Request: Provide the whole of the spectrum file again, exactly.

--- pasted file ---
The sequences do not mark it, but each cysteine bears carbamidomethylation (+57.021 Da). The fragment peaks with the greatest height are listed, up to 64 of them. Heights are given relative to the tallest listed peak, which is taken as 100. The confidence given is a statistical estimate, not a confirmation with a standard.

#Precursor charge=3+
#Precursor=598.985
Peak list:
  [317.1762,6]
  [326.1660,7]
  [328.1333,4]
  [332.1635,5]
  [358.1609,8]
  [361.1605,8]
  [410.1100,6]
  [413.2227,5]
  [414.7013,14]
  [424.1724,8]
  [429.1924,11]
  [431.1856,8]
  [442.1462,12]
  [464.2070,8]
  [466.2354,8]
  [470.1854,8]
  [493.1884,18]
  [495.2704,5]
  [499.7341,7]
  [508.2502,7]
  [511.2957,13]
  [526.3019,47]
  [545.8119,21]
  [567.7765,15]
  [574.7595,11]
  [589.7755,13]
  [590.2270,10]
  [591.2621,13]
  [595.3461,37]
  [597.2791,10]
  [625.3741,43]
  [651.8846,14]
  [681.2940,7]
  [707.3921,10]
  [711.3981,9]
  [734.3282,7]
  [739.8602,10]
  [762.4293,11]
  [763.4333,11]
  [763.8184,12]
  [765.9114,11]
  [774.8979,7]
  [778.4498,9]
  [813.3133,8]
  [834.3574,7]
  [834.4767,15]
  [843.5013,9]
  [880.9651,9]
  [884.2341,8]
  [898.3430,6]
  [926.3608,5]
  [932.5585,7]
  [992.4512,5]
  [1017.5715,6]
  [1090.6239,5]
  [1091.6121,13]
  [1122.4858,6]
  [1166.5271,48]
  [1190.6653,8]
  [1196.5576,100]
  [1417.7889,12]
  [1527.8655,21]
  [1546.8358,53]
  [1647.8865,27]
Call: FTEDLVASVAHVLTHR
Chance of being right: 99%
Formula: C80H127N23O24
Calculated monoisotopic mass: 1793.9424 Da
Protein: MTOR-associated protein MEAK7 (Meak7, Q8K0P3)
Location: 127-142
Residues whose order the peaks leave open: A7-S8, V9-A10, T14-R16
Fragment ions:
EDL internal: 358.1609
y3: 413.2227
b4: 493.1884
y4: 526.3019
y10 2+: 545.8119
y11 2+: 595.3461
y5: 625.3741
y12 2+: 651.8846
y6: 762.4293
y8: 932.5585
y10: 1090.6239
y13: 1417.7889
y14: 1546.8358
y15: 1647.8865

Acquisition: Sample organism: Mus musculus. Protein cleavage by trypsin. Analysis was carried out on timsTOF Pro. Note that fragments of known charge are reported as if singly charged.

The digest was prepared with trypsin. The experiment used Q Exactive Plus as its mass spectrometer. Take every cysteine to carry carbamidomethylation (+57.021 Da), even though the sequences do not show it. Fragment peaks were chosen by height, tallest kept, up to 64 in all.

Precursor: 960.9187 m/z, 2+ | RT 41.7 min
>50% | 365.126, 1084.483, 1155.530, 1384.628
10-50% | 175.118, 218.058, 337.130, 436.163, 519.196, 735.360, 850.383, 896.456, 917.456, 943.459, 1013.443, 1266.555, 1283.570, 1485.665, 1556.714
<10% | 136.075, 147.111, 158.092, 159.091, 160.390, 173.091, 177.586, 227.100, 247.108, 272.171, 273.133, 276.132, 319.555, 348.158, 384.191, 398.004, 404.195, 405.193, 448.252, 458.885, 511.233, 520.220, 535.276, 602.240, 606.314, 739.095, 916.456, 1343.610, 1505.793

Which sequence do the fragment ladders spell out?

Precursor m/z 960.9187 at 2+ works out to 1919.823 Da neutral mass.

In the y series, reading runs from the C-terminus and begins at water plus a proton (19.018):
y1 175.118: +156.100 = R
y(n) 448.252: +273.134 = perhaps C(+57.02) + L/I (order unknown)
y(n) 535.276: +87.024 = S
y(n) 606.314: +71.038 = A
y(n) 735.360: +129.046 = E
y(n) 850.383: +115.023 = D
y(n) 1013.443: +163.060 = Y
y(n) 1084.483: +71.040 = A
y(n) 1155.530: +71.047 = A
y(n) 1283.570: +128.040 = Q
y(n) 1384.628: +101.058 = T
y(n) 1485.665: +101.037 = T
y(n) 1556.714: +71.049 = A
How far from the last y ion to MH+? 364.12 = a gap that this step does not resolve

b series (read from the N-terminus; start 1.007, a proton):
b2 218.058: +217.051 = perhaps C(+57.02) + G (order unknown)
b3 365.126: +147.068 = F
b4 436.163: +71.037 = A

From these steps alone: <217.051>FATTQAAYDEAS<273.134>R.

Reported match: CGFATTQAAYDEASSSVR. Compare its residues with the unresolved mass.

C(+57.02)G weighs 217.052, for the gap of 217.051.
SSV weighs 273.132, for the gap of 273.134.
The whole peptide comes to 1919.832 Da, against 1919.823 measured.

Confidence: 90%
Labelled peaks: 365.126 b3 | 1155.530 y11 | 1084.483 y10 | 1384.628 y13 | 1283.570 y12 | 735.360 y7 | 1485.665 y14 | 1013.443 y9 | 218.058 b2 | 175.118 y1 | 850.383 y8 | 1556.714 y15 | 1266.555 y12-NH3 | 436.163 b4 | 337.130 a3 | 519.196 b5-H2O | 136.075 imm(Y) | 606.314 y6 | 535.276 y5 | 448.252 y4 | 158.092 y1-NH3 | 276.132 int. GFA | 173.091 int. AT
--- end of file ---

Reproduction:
The sequences do not mark it, but each cysteine bears carbamidomethylation (+57.021 Da). The fragment peaks with the greatest height are listed, up to 64 of them. Heights are given relative to the tallest listed peak, which is taken as 100. The confidence given is a statistical estimate, not a confirmation with a standard.

#Precursor charge=3+
#Precursor=598.985
Peak list:
  [317.1762,6]
  [326.1660,7]
  [328.1333,4]
  [332.1635,5]
  [358.1609,8]
  [361.1605,8]
  [410.1100,6]
  [413.2227,5]
  [414.7013,14]
  [424.1724,8]
  [429.1924,11]
  [431.1856,8]
  [442.1462,12]
  [464.2070,8]
  [466.2354,8]
  [470.1854,8]
  [493.1884,18]
  [495.2704,5]
  [499.7341,7]
  [508.2502,7]
  [511.2957,13]
  [526.3019,47]
  [545.8119,21]
  [567.7765,15]
  [574.7595,11]
  [589.7755,13]
  [590.2270,10]
  [591.2621,13]
  [595.3461,37]
  [597.2791,10]
  [625.3741,43]
  [651.8846,14]
  [681.2940,7]
  [707.3921,10]
  [711.3981,9]
  [734.3282,7]
  [739.8602,10]
  [762.4293,11]
  [763.4333,11]
  [763.8184,12]
  [765.9114,11]
  [774.8979,7]
  [778.4498,9]
  [813.3133,8]
  [834.3574,7]
  [834.4767,15]
  [843.5013,9]
  [880.9651,9]
  [884.2341,8]
  [898.3430,6]
  [926.3608,5]
  [932.5585,7]
  [992.4512,5]
  [1017.5715,6]
  [1090.6239,5]
  [1091.6121,13]
  [1122.4858,6]
  [1166.5271,48]
  [1190.6653,8]
  [1196.5576,100]
  [1417.7889,12]
  [1527.8655,21]
  [1546.8358,53]
  [1647.8865,27]
Call: FTEDLVASVAHVLTHR
Chance of being right: 99%
Formula: C80H127N23O24
Calculated monoisotopic mass: 1793.9424 Da
Protein: MTOR-associated protein MEAK7 (Meak7, Q8K0P3)
Location: 127-142
Residues whose order the peaks leave open: A7-S8, V9-A10, T14-R16
Fragment ions:
EDL internal: 358.1609
y3: 413.2227
b4: 493.1884
y4: 526.3019
y10 2+: 545.8119
y11 2+: 595.3461
y5: 625.3741
y12 2+: 651.8846
y6: 762.4293
y8: 932.5585
y10: 1090.6239
y13: 1417.7889
y14: 1546.8358
y15: 1647.8865

Acquisition: Sample organism: Mus musculus. Protein cleavage by trypsin. Analysis was carried out on timsTOF Pro. Note that fragments of known charge are reported as if singly charged.

The digest was prepared with trypsin. The experiment used Q Exactive Plus as its mass spectrometer. Take every cysteine to carry carbamidomethylation (+57.021 Da), even though the sequences do not show it. Fragment peaks were chosen by height, tallest kept, up to 64 in all.

Precursor: 960.9187 m/z, 2+ | RT 41.7 min
>50% | 365.126, 1084.483, 1155.530, 1384.628
10-50% | 175.118, 218.058, 337.130, 436.163, 519.196, 735.360, 850.383, 896.456, 917.456, 943.459, 1013.443, 1266.555, 1283.570, 1485.665, 1556.714
<10% | 136.075, 147.111, 158.092, 159.091, 160.390, 173.091, 177.586, 227.100, 247.108, 272.171, 273.133, 276.132, 319.555, 348.158, 384.191, 398.004, 404.195, 405.193, 448.252, 458.885, 511.233, 520.220, 535.276, 602.240, 606.314, 739.095, 916.456, 1343.610, 1505.793

Which sequence do the fragment ladders spell out?

Precursor m/z 960.9187 at 2+ works out to 1919.823 Da neutral mass.

In the y series, reading runs from the C-terminus and begins at water plus a proton (19.018):
y1 175.118: +156.100 = R
y(n) 448.252: +273.134 = perhaps C(+57.02) + L/I (order unknown)
y(n) 535.276: +87.024 = S
y(n) 606.314: +71.038 = A
y(n) 735.360: +129.046 = E
y(n) 850.383: +115.023 = D
y(n) 1013.443: +163.060 = Y
y(n) 1084.483: +71.040 = A
y(n) 1155.530: +71.047 = A
y(n) 1283.570: +128.040 = Q
y(n) 1384.628: +101.058 = T
y(n) 1485.665: +101.037 = T
y(n) 1556.714: +71.049 = A
How far from the last y ion to MH+? 364.12 = a gap that this step does not resolve

b series (read from the N-terminus; start 1.007, a proton):
b2 218.058: +217.051 = perhaps C(+57.02) + G (order unknown)
b3 365.126: +147.068 = F
b4 436.163: +71.037 = A

From these steps alone: <217.051>FATTQAAYDEAS<273.134>R.

Reported match: CGFATTQAAYDEASSSVR. Compare its residues with the unresolved mass.

C(+57.02)G weighs 217.052, for the gap of 217.051.
SSV weighs 273.132, for the gap of 273.134.
The whole peptide comes to 1919.832 Da, against 1919.823 measured.

Confidence: 90%
Labelled peaks: 365.126 b3 | 1155.530 y11 | 1084.483 y10 | 1384.628 y13 | 1283.570 y12 | 735.360 y7 | 1485.665 y14 | 1013.443 y9 | 218.058 b2 | 175.118 y1 | 850.383 y8 | 1556.714 y15 | 1266.555 y12-NH3 | 436.163 b4 | 337.130 a3 | 519.196 b5-H2O | 136.075 imm(Y) | 606.314 y6 | 535.276 y5 | 448.252 y4 | 158.092 y1-NH3 | 276.132 int. GFA | 173.091 int. AT